Individuals who deliberately self-harmed were more likely to commit violent crime, suggesting a link between the two.
“Several psychiatric disorders have been associated with an increased risk of violent crime (eg, bipolar disorder, borderline personality disorder, antisocial personality disorder). However, not all phenotypes within and between psychiatric disorders may be associated with an increased risk of violence,” Hanna Sahlin, MSc, of Karolinska Institutet, Stockholm, and colleagues wrote. “Because self-harm occurs in the context of many different psychiatric disorders, it could be used as a behavioral marker of an underlying vulnerability of emotional and behavioral dysregulation relevant to violent crime (eg, impulsive aggression and emotion regulation) across diagnoses.”
To examine associations between nonfatal self-harm and violent crime, researchers conducted a population-based longitudinal cohort study among all Swedish citizens aged 15 years and older (n = 1,850,252). Mean follow-up time was 8.1 years.
During follow-up, 3% of the cohort received clinical care for self-harm.
Participants exposed to self-harm had increased risk for violent crime (HR = 4.9; 95% CI, 4.8-5), compared with unexposed participants.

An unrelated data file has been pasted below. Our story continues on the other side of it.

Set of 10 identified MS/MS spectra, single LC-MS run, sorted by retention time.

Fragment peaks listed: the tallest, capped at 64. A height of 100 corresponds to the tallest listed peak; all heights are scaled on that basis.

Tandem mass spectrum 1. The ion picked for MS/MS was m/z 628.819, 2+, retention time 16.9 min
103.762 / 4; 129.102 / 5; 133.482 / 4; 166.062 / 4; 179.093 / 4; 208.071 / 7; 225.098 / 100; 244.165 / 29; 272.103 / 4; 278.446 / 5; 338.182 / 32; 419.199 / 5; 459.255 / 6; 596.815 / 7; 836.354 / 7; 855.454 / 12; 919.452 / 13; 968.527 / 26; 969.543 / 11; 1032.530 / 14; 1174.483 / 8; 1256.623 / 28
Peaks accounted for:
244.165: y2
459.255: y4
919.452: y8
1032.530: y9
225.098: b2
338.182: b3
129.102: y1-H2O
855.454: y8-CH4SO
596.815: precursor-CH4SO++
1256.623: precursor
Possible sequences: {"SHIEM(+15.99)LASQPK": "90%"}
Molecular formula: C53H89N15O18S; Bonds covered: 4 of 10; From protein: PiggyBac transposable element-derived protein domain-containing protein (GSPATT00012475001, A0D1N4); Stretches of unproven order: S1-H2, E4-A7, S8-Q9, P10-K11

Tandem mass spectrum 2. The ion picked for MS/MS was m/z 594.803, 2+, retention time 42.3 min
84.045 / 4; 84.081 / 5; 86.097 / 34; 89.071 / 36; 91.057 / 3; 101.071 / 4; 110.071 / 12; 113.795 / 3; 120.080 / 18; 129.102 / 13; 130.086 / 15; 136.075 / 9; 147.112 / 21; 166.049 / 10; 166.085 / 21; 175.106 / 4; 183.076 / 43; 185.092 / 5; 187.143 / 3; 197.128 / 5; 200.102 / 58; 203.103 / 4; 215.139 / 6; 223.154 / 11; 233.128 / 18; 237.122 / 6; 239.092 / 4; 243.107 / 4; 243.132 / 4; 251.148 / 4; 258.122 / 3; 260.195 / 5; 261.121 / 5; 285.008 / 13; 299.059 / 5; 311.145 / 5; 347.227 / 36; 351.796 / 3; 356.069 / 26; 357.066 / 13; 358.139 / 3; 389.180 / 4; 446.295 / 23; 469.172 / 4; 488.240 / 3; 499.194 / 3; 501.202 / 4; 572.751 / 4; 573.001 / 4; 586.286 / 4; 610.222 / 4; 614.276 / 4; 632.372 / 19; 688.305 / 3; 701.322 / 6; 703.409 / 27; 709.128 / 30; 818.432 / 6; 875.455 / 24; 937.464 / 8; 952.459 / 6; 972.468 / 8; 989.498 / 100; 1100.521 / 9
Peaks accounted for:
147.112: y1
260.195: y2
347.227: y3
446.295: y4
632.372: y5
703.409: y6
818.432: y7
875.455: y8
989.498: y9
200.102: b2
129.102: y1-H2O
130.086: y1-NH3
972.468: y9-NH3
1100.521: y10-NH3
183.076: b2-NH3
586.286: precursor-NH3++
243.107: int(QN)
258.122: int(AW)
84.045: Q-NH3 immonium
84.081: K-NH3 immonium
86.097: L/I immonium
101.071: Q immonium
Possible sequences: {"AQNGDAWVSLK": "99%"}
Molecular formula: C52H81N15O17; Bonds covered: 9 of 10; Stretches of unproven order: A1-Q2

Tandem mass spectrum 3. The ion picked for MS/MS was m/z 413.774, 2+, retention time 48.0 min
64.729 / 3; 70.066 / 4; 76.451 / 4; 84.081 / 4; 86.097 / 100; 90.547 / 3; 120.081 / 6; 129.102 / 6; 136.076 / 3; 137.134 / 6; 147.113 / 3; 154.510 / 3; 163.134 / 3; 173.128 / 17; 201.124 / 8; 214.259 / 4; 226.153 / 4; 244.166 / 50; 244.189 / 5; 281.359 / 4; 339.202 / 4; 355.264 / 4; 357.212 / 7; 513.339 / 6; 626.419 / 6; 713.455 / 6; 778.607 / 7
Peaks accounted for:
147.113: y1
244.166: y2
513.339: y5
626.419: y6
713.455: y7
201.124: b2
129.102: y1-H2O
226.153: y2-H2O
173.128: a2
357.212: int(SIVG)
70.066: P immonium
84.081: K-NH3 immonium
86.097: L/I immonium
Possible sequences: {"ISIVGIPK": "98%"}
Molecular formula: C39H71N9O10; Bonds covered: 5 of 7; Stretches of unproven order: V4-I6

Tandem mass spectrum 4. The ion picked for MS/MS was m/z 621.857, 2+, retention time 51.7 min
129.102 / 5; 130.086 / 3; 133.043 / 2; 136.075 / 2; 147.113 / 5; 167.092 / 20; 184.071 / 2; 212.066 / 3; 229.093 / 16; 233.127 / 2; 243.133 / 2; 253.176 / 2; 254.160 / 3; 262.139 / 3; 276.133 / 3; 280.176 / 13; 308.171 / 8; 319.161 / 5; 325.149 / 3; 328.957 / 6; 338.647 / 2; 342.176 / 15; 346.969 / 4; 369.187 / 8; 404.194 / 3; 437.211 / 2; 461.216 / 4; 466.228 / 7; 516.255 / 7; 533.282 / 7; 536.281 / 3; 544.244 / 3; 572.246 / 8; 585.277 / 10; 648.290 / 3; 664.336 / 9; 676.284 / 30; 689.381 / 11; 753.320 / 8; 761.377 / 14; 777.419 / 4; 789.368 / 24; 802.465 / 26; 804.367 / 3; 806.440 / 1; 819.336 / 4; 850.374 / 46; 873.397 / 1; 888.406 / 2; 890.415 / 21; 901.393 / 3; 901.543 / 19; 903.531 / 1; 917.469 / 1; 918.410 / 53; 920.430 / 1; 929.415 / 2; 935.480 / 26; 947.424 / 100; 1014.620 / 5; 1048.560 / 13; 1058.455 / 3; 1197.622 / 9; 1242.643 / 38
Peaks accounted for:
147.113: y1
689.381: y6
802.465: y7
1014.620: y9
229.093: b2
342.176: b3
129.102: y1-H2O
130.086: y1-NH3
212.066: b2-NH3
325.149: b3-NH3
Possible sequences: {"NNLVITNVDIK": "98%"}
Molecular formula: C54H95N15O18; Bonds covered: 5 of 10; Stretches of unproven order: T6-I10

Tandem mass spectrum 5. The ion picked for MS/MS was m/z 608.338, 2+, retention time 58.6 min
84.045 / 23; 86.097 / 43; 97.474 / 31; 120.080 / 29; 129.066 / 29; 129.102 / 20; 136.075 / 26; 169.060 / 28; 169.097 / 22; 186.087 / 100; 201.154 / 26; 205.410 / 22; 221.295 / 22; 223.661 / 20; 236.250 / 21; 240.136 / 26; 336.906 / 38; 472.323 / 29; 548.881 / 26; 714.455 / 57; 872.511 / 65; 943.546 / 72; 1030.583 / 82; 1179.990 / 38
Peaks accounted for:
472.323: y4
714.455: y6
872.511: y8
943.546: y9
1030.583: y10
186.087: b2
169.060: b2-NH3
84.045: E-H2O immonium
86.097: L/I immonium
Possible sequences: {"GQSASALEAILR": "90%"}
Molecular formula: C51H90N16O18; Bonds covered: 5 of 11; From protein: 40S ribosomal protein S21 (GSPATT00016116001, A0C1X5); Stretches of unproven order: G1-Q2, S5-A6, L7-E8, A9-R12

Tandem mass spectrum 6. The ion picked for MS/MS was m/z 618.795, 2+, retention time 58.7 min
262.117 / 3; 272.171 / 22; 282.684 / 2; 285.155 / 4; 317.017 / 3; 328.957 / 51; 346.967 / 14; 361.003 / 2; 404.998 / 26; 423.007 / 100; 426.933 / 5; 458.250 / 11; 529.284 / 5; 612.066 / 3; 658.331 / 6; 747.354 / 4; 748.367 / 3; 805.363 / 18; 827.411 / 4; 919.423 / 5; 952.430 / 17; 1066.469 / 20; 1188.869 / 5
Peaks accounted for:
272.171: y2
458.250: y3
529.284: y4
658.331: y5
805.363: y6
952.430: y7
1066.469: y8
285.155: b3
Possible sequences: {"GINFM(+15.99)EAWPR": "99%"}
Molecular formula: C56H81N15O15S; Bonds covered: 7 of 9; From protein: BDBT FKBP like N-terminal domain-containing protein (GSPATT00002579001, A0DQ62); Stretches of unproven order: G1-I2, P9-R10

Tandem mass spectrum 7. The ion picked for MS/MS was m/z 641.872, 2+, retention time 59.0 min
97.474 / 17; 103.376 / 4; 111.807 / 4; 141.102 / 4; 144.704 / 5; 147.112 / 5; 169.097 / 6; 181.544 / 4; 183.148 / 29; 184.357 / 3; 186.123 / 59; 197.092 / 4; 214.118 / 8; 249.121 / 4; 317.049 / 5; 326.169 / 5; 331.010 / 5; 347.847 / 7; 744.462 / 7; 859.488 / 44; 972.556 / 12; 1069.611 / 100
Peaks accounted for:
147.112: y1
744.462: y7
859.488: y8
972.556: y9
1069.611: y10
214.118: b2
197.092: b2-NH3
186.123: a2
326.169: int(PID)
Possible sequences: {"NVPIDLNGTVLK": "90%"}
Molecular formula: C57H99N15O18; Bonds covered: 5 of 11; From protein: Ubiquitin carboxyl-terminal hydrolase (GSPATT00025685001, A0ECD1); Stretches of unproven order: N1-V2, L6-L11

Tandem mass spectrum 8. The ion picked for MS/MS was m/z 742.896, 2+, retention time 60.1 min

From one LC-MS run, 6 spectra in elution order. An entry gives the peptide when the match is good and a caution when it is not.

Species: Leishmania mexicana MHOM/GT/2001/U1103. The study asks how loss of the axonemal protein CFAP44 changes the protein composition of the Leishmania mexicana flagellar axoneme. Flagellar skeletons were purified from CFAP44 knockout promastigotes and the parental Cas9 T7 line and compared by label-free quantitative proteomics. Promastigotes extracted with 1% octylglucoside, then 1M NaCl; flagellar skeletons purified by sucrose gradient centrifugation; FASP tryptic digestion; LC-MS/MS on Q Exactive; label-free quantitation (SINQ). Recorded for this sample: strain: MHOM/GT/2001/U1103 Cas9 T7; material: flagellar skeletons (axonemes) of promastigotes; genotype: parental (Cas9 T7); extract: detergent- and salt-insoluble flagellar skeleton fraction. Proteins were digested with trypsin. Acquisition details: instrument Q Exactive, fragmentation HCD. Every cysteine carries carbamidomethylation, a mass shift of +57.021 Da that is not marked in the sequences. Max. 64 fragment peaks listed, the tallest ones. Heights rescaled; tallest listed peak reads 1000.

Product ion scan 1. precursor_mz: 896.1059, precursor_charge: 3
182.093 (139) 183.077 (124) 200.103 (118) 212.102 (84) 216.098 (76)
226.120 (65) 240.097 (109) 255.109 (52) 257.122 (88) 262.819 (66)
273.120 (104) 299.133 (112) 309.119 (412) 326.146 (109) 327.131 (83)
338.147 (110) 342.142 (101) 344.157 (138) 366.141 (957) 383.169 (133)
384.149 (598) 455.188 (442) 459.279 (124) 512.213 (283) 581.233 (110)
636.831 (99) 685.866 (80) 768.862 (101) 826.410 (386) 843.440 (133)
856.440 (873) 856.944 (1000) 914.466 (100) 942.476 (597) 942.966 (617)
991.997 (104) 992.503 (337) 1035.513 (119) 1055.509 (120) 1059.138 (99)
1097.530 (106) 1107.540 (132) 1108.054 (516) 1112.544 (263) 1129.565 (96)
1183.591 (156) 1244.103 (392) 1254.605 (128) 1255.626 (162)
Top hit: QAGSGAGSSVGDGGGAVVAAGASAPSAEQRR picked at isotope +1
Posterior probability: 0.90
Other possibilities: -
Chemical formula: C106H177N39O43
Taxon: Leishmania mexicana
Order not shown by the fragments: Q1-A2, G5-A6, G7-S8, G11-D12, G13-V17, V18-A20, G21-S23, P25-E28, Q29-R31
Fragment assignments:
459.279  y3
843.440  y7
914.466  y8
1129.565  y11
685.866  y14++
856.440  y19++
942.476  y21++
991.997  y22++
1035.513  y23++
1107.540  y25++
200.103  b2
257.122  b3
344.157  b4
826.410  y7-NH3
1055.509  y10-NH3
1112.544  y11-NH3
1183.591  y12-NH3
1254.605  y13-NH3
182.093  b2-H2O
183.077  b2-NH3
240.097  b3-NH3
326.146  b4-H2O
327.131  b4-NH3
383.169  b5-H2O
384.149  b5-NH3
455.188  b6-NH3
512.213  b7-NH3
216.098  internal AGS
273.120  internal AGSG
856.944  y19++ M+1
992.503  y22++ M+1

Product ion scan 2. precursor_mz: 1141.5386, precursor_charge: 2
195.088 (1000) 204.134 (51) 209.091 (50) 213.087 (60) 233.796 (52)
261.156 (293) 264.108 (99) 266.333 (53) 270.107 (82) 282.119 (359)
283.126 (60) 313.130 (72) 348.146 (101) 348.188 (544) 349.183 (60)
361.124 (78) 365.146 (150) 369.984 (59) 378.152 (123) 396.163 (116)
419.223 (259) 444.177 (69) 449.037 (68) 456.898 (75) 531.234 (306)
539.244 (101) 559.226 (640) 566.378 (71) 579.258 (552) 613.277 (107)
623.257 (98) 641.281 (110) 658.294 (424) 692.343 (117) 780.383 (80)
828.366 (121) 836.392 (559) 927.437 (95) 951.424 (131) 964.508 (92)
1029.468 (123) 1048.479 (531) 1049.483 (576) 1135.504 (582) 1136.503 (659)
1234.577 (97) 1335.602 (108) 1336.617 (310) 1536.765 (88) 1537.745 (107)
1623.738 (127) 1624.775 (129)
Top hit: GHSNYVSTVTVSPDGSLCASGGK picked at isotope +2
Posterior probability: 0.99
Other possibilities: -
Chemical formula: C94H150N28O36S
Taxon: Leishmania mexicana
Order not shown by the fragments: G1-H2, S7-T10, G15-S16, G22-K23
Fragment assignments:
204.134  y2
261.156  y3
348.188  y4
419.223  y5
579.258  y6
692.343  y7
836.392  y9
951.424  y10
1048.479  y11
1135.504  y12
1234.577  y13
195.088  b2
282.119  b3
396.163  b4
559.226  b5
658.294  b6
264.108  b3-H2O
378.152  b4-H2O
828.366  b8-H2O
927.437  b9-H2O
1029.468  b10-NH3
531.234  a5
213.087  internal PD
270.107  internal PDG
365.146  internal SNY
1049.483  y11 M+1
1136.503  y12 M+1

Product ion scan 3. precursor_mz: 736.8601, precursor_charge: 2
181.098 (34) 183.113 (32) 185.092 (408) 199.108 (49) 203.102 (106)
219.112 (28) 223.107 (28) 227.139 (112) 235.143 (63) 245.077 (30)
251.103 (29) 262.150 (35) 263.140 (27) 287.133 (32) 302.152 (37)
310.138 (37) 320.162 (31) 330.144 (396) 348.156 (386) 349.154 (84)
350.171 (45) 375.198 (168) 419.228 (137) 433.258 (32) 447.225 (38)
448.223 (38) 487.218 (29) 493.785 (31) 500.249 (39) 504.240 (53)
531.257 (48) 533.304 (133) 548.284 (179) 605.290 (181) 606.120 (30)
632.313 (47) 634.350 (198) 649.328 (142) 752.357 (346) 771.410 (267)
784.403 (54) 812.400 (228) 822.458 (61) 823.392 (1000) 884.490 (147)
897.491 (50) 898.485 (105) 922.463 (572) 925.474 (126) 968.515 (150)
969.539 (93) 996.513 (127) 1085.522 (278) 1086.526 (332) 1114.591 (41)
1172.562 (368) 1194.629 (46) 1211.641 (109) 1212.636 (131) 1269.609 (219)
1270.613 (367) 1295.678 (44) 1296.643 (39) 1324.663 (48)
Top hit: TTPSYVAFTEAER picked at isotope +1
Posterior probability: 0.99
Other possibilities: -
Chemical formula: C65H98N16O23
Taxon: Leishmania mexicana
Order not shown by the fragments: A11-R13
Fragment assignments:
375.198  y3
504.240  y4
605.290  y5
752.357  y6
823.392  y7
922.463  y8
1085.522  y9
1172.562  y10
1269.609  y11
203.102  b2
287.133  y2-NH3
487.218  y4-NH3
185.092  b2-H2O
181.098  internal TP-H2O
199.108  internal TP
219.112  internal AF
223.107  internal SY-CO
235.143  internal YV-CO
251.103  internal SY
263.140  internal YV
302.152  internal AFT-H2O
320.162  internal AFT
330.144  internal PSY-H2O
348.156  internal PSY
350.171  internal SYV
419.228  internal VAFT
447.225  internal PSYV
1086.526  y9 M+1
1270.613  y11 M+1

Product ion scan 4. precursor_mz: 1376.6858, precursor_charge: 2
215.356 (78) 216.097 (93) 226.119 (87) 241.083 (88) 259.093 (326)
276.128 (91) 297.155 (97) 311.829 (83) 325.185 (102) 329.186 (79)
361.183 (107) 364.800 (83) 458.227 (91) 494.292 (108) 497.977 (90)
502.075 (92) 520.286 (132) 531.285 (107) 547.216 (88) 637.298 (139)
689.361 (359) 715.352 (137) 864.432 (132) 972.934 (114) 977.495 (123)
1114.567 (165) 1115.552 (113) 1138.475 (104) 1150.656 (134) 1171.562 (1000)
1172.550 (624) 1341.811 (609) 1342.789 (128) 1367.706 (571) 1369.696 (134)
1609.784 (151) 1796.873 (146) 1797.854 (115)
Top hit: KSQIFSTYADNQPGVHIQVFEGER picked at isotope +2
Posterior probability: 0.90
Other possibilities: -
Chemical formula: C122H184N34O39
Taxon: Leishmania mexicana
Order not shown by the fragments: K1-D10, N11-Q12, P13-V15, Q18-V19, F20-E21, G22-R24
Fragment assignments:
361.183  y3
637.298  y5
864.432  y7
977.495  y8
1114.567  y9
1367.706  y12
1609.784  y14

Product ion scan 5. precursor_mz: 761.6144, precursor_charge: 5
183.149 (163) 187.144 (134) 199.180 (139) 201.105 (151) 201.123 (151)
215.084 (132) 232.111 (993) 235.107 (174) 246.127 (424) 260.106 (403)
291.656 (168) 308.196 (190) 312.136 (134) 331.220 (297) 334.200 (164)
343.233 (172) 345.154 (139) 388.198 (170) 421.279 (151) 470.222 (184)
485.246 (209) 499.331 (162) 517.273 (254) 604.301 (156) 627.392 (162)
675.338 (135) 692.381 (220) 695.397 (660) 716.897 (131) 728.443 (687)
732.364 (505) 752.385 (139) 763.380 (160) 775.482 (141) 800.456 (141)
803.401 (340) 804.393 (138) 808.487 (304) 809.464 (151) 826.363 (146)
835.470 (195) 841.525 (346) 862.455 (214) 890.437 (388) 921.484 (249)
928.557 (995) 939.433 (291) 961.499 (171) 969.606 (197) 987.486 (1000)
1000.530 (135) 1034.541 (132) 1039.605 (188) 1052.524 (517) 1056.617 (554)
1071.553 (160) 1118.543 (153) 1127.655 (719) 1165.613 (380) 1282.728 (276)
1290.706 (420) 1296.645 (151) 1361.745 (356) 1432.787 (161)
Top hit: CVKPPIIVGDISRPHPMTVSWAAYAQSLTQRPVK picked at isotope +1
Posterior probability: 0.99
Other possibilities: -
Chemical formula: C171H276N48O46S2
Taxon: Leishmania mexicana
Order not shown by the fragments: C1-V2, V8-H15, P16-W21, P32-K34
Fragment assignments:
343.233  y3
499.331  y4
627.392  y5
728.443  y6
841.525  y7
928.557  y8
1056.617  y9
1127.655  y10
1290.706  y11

Women who self-harmed had significantly high risk for expressing violent behaviors, according to researchers.
When adjusting for psychiatric comorbidities and socioeconomic status, risk for violent crime was almost double among participants exposed to self-harm (HR = 1.8; 95% CI, 1.8-1.9).
“In the assessment and treatment of individuals who self-harm, impulsive aggression and emotion regulation difficulties should be investigated and addressed, regardless of sex and co-occurring diagnoses. In addition, assessment of [deliberate self-harm] in aggressive or antisocial individuals should affect clinical work and treatment guidelines in both sexes,” the researchers wrote. – by Amanda Oldt
Disclosure: Sahlin reports no relevant financial disclosures. Please see the study for a full list of relevant financial disclosures.